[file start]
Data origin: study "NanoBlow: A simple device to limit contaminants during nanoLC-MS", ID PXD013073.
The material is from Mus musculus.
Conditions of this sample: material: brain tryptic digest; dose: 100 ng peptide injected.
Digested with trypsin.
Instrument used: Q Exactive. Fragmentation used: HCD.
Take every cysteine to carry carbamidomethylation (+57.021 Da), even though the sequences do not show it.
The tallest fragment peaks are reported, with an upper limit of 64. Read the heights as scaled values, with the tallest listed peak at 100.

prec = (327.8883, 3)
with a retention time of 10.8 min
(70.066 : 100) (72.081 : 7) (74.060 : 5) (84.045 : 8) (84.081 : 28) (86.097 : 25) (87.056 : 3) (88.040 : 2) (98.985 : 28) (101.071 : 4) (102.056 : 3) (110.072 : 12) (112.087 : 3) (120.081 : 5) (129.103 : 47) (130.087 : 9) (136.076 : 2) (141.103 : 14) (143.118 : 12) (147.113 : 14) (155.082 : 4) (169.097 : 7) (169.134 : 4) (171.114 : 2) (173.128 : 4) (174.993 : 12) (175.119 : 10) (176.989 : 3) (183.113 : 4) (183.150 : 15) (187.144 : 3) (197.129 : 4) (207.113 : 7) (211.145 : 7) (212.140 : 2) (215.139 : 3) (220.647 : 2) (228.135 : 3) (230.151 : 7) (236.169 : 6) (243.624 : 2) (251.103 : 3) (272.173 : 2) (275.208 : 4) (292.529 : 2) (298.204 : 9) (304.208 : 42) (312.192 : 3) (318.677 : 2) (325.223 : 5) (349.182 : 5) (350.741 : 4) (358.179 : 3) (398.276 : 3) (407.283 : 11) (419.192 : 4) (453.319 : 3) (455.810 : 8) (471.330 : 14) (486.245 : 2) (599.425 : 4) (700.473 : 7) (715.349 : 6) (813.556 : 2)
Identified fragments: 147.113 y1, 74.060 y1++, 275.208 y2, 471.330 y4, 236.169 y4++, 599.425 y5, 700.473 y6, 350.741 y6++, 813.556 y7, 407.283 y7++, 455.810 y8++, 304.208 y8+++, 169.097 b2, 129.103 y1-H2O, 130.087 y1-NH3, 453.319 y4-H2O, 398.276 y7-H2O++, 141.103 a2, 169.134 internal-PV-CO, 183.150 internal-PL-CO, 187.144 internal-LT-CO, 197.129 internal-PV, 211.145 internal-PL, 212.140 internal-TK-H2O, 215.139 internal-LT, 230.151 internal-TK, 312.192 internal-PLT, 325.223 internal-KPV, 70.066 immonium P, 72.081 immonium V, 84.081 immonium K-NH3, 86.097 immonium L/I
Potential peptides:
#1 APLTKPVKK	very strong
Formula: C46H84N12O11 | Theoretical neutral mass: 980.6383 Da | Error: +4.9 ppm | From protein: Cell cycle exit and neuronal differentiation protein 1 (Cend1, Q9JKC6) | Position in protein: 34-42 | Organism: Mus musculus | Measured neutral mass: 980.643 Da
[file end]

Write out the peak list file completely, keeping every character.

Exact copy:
Data origin: study "NanoBlow: A simple device to limit contaminants during nanoLC-MS", ID PXD013073.
The material is from Mus musculus.
Conditions of this sample: material: brain tryptic digest; dose: 100 ng peptide injected.
Digested with trypsin.
Instrument used: Q Exactive. Fragmentation used: HCD.
Take every cysteine to carry carbamidomethylation (+57.021 Da), even though the sequences do not show it.
The tallest fragment peaks are reported, with an upper limit of 64. Read the heights as scaled values, with the tallest listed peak at 100.

prec = (327.8883, 3)
with a retention time of 10.8 min
(70.066 : 100) (72.081 : 7) (74.060 : 5) (84.045 : 8) (84.081 : 28) (86.097 : 25) (87.056 : 3) (88.040 : 2) (98.985 : 28) (101.071 : 4) (102.056 : 3) (110.072 : 12) (112.087 : 3) (120.081 : 5) (129.103 : 47) (130.087 : 9) (136.076 : 2) (141.103 : 14) (143.118 : 12) (147.113 : 14) (155.082 : 4) (169.097 : 7) (169.134 : 4) (171.114 : 2) (173.128 : 4) (174.993 : 12) (175.119 : 10) (176.989 : 3) (183.113 : 4) (183.150 : 15) (187.144 : 3) (197.129 : 4) (207.113 : 7) (211.145 : 7) (212.140 : 2) (215.139 : 3) (220.647 : 2) (228.135 : 3) (230.151 : 7) (236.169 : 6) (243.624 : 2) (251.103 : 3) (272.173 : 2) (275.208 : 4) (292.529 : 2) (298.204 : 9) (304.208 : 42) (312.192 : 3) (318.677 : 2) (325.223 : 5) (349.182 : 5) (350.741 : 4) (358.179 : 3) (398.276 : 3) (407.283 : 11) (419.192 : 4) (453.319 : 3) (455.810 : 8) (471.330 : 14) (486.245 : 2) (599.425 : 4) (700.473 : 7) (715.349 : 6) (813.556 : 2)
Identified fragments: 147.113 y1, 74.060 y1++, 275.208 y2, 471.330 y4, 236.169 y4++, 599.425 y5, 700.473 y6, 350.741 y6++, 813.556 y7, 407.283 y7++, 455.810 y8++, 304.208 y8+++, 169.097 b2, 129.103 y1-H2O, 130.087 y1-NH3, 453.319 y4-H2O, 398.276 y7-H2O++, 141.103 a2, 169.134 internal-PV-CO, 183.150 internal-PL-CO, 187.144 internal-LT-CO, 197.129 internal-PV, 211.145 internal-PL, 212.140 internal-TK-H2O, 215.139 internal-LT, 230.151 internal-TK, 312.192 internal-PLT, 325.223 internal-KPV, 70.066 immonium P, 72.081 immonium V, 84.081 immonium K-NH3, 86.097 immonium L/I
Potential peptides:
#1 APLTKPVKK	very strong
Formula: C46H84N12O11 | Theoretical neutral mass: 980.6383 Da | Error: +4.9 ppm | From protein: Cell cycle exit and neuronal differentiation protein 1 (Cend1, Q9JKC6) | Position in protein: 34-42 | Organism: Mus musculus | Measured neutral mass: 980.643 Da